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The Good Med Check IV: Getting Physical

(Continued from The Good Med Check III: Time Is Money)

Critics of the med check often equate the abandonment of psychotherapy by psychiatrists with tragic abandonment of the biopsychosocial model, viewing psychotherapy as a necessary ingredient of every patient encounter (if only for psychiatric patients). You might think they were invoking the bio-psychotherapy-social model. But in fact when psychotherapy in the form of psychoanalysis stuck it's foot in the psychiatric door a hundred years ago was it not the "bio" that was abandoned? Back then  few drugs competed with non-"biological" treatment modalities, but as the model of psychiatrist as psychotherapist (or just "therapist") evolved psychoanalysts pronounced the physical examination, so long an integral part of patient-physician encounters, incompatible with analysis, and eventually any psychotherapy, citing potential boundary violation: talk, but don't touch. (Thankfully, we do not hear protests that psychotherapy should accompany electro convulsive therapy.)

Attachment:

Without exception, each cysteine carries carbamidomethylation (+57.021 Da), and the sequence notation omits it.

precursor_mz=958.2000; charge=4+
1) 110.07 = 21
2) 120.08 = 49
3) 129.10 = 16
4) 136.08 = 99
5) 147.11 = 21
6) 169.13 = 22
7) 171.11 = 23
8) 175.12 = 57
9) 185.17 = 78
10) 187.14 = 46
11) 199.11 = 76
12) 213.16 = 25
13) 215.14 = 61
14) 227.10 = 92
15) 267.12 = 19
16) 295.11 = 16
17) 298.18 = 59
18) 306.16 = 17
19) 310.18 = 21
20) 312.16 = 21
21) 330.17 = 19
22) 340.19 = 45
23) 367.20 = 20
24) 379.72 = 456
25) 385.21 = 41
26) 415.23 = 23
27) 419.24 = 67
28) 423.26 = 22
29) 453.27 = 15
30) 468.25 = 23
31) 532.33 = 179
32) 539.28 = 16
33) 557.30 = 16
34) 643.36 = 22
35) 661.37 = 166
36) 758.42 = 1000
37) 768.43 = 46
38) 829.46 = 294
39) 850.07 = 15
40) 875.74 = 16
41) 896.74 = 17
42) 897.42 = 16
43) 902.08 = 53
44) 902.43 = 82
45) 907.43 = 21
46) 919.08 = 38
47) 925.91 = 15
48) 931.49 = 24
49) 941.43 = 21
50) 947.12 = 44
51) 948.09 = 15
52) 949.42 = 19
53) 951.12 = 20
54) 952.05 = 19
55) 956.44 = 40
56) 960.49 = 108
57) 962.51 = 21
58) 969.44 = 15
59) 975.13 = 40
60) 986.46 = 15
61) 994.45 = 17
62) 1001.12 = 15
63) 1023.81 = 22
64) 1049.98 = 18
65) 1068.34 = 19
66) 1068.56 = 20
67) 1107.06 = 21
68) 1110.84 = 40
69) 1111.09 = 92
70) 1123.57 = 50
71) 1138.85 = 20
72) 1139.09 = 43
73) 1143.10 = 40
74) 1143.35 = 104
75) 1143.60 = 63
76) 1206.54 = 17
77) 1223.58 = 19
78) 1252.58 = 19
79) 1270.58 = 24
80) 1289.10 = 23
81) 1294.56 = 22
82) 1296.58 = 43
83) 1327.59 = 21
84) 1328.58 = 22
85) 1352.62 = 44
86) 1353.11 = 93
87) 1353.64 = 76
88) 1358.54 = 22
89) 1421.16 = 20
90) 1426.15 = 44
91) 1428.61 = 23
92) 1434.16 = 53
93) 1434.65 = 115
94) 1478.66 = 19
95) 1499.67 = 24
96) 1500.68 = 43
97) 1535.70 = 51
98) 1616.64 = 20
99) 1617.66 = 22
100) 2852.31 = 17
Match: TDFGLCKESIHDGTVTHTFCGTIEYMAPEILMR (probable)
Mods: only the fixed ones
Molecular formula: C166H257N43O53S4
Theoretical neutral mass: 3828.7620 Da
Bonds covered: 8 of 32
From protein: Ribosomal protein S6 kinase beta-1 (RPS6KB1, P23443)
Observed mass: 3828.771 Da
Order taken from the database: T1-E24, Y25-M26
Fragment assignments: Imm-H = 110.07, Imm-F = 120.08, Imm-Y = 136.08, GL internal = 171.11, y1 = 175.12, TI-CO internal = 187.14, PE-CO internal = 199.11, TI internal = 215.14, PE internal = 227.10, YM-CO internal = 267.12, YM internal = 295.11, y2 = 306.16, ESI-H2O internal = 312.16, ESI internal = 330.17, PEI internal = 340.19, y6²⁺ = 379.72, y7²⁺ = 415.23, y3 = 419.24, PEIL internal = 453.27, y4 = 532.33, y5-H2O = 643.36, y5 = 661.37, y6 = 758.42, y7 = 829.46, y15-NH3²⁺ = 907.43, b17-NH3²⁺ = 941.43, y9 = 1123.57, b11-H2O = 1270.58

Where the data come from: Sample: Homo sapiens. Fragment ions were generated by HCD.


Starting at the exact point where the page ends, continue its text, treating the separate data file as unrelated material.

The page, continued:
To be sure physicians of many specialties have abandoned the physical exam in favor of laboratory tests and imaging studies. If your non-psychiatrist physician lays hands on you at all, she will likely limit or direct the examination to only that which relates directly to your complaint or diagnosis. Admittedly, at least at first look, few aspects of the physical (other than the mental status exam) seem directly related to psychiatric complaints or disorders, unless the psychiatrist assumes the role, as some do, of primary care provider. But a psychiatrists probably could do a better job by attending to a few physical findings, whether part of a med check or a psychotherapy session. A few examples follow:

  • Monitoring blood pressure in patients taking venlafaxine, and some other drugs
  • Weighing eating disorder patients or patients taking drugs that affect weight
  • Pupil diameter when you suspect unadmitted drug use
  • Examination for cogwheel rigidity in patients taking dopamine antagonists
  • Neurological examination to rule out neurological causes for psychosis or conversion

One could argue that the psychiatrist needs to "see" the patient more than the patient needs to see the psychiatrist. In some ways physical examination of a psychiatric patient stands at the opposite end of the spectrum of clinical tasks from psychotherapy, but it is at least as legitimate.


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